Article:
“On paper,” Muhammad may have been seen as too risky for a traditional lender, but the team at CDC saw his potential. They paired him with Donell Miles, a member of CDC’s Business Advisory Team, to provide free services, including working through his projections and assumptions for revenue.

“Black-owned businesses often have a unique set of challenges that most traditional financial institutions don’t want to take a chance on, or take the time to understand the cultural impact these businesses have in the community,” noted Driscoll. “We realized this left a real void in the ability for Black entrepreneurs to bring jobs and opportunities to their communities. Through Activate Detroit we are rethinking what it means to be a good candidate for a loan by really getting to know the borrower and seeing their potential.”

The key features of the Activate Detroit loan are so different from any product offered by traditional lenders that most small business owners find it hard to believe. They include:

  • Credit scoring is blinded; no minimum FICO score is required
  • A heavy emphasis on the small business owner character
  • No down-payment required
  • Flexible repayment
  • Simplified, streamlined application process
  • Complimentary pre- and post-loan business advising

“In developing the Activate Detroit loan, we had to face the reality that there is racial bias – both intentional and unintentional – in traditional systems that provide access to capital,” said Ellis Carr, president and chief executive officer of CDC Small Business Finance and Capital Impact Partners. “Too often, Black small business owners fall through the traditional lending cracks and are taken advantage of by predatory, high-interest lenders.”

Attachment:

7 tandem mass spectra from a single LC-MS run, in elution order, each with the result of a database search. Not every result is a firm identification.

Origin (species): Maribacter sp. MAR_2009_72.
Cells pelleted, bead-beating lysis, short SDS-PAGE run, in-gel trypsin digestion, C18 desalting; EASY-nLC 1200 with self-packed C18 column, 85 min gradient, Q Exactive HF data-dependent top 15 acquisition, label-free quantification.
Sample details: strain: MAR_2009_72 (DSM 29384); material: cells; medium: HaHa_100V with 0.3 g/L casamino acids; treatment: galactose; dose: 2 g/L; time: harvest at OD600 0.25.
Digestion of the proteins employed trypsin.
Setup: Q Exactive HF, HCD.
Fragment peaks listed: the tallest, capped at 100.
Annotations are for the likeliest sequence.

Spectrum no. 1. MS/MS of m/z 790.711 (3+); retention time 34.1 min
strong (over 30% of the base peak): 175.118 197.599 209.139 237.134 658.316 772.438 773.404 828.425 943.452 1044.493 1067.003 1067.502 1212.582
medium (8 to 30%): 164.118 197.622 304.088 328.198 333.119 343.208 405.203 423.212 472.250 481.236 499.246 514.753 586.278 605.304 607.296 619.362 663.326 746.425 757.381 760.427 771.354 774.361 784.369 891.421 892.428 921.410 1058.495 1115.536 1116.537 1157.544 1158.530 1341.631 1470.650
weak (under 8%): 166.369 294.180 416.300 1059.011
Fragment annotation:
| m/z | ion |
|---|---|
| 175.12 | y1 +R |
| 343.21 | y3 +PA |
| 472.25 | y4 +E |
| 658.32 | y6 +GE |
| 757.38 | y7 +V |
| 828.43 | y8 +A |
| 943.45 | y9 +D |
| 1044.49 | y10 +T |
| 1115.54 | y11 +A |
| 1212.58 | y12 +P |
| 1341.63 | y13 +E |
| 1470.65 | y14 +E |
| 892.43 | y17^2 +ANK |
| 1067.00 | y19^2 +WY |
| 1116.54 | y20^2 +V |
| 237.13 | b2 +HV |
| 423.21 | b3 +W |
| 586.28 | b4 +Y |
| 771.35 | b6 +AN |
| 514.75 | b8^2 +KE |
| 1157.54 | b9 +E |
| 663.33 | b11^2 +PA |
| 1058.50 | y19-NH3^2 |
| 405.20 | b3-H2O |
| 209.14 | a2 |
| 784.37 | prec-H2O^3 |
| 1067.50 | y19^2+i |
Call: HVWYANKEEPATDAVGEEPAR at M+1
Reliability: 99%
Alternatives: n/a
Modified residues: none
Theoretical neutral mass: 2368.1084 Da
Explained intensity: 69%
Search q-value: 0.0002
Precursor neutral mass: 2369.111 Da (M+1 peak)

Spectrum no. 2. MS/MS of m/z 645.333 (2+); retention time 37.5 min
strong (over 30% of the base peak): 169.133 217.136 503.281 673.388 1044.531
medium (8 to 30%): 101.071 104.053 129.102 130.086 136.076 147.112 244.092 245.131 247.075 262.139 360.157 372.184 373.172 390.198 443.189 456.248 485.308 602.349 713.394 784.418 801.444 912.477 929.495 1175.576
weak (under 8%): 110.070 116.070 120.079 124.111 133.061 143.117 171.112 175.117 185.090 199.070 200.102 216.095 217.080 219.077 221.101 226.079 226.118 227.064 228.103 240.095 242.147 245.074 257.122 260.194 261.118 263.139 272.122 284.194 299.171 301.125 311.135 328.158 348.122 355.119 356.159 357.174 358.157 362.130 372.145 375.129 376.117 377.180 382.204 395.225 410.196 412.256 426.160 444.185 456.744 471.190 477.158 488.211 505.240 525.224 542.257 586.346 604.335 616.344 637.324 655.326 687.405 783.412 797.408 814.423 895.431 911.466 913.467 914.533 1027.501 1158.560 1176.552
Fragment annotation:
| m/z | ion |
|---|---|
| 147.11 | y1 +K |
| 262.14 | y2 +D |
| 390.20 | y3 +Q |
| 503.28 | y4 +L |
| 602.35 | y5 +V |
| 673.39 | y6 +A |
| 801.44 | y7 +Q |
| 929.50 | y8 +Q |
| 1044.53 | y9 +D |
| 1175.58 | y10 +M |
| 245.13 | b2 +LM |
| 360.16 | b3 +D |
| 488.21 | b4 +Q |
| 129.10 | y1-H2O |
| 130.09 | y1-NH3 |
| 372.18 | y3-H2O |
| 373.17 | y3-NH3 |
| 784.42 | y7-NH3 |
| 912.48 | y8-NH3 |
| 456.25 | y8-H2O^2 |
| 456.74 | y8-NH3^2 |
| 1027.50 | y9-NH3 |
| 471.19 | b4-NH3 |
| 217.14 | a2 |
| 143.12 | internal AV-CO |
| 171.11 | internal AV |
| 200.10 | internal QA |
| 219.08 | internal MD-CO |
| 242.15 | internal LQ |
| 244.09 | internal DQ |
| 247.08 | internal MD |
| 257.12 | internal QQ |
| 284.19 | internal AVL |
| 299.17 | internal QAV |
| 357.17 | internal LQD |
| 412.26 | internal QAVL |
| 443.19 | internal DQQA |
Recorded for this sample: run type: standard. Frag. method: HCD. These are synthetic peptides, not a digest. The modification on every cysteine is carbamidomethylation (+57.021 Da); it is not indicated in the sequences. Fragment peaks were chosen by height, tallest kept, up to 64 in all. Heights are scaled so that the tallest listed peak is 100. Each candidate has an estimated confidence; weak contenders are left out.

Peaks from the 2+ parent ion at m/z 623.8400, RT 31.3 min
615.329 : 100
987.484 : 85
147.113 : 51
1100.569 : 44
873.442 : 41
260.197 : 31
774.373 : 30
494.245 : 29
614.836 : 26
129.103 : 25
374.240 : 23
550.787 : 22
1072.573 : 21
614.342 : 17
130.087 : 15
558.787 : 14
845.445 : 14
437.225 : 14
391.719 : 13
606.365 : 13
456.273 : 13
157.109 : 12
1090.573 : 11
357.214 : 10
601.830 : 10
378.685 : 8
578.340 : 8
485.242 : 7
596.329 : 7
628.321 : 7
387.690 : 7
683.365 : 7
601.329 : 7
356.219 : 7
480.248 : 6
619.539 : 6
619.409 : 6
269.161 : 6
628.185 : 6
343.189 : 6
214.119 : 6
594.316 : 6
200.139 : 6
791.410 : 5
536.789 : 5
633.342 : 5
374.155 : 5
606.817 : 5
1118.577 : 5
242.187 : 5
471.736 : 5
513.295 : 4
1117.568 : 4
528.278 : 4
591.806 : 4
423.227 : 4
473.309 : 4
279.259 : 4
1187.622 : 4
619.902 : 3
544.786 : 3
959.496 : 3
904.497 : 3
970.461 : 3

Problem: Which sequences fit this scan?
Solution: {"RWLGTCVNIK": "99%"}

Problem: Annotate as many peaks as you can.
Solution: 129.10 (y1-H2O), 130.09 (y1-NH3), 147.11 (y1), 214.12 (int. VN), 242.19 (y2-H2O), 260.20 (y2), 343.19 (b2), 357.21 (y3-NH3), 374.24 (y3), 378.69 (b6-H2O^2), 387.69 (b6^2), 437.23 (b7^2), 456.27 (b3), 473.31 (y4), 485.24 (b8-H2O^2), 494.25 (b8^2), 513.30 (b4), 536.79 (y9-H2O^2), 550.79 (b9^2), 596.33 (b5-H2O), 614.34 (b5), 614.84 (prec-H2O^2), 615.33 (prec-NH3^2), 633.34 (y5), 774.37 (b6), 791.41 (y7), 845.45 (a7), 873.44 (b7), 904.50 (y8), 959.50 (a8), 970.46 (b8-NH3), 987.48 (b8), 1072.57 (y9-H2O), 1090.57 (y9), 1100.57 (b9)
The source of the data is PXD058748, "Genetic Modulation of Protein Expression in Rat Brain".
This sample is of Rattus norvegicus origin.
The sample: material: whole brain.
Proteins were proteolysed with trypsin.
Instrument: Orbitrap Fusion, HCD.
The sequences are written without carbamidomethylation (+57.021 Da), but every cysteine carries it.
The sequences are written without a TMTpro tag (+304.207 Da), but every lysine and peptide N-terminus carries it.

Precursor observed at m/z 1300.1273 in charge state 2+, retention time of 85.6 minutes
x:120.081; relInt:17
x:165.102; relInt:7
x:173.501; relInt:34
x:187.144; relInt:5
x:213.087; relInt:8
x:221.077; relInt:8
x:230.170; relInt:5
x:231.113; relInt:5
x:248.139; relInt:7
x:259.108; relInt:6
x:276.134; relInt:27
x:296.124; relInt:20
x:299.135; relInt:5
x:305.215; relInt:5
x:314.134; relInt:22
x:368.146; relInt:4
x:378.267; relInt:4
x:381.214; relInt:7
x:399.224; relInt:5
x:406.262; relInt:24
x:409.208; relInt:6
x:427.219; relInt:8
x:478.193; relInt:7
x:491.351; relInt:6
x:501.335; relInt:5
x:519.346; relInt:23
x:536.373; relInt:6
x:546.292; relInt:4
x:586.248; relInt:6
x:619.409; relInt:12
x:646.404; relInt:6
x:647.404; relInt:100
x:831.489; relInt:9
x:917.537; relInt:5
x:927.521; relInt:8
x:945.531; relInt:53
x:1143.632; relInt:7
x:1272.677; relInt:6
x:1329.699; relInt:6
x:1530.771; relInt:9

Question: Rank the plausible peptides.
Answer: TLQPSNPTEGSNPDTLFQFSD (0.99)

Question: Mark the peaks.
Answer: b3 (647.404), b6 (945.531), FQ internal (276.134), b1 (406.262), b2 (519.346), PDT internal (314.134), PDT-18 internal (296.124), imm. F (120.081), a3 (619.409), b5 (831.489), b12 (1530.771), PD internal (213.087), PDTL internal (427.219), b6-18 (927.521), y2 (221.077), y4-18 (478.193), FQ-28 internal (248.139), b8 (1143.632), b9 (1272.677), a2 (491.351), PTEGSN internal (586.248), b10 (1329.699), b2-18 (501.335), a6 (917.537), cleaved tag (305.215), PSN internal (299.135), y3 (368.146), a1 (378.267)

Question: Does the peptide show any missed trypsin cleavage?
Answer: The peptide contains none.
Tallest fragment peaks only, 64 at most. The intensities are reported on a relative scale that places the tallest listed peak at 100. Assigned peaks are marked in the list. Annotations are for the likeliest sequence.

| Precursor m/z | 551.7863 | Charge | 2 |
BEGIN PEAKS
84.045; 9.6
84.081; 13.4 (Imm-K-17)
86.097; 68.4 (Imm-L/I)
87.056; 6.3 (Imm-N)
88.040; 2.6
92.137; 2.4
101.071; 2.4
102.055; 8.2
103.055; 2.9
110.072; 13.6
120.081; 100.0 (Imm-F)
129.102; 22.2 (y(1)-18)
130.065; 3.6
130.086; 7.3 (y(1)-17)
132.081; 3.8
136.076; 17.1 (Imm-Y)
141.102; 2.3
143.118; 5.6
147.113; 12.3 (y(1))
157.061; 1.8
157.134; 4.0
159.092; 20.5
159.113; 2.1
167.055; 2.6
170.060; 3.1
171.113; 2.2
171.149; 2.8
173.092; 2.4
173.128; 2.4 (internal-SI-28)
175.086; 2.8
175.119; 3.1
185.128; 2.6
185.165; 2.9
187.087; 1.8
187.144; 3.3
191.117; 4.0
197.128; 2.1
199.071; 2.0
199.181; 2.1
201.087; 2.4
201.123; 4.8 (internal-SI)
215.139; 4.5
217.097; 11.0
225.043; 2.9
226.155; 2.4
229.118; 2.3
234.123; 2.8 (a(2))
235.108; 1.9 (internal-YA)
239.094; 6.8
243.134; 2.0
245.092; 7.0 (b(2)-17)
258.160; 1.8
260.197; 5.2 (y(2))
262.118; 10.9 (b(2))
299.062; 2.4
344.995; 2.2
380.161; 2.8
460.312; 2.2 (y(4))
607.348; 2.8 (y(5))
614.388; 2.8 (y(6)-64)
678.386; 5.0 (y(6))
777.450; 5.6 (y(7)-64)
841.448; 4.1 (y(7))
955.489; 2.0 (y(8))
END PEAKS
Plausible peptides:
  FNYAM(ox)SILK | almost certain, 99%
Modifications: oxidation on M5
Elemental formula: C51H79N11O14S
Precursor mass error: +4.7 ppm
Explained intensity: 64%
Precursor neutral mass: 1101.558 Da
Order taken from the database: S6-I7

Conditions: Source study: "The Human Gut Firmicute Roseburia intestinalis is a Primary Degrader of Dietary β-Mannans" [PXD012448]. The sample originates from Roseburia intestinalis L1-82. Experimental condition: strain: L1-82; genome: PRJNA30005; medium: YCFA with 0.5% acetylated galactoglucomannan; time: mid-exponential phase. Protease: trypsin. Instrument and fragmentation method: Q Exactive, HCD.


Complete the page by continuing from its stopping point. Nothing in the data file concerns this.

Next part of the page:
Black-owned businesses rarely get all the financing they’re seeking. It happened just 31% of the time in 2018, according to the Federal Reserve Bank of Atlanta. That trailed behind businesses whose owners identified as Latino (35%), Asian (39%), or White (49%).

And they were denied altogether more often: 38% of the time for Black-owned small businesses, compared with businesses whose owners identified as Latino (33%), Asian (24%) and White (20%).

It’s no wonder, then, that Black business owners are far less likely to even seek a loan than White business owners because they think they will be turned down, according to a recent survey by the New York Federal Reserve. That was true well before the pandemic. When relief funds went out, areas with significant numbers of Black-owned businesses such as Wayne County received surprisingly little assistance. Racial bias has also long had an impact on the many factors that feed into a credit score.

“We wanted to create a product that is anti-status quo,” Carr added. “Activate Detroit is a solution that we hope will be more equitable and inclusive – and will help break a cycle of distrust and disenfranchisement.”

Muhammad plans to use his Activate Detroit loan proceeds to buy equipment and initial inventory for his permanent Supreme Cafe home. He has his eyes on a convection oven, ventilation hood system, two fryers, gas griddle, fryer rack, sandwich prep station and signage. And of course, he’ll use some of the money to pay his seven employees, a team he hopes to grow to 30 or 40 in a few months.

“At the end of the day, I love putting smiles on people’s faces with my food,” Muhammad said “I have a dream and love in my heart for helping people whatever way I can – and being able to use my business to help out my community has really been a blessing.”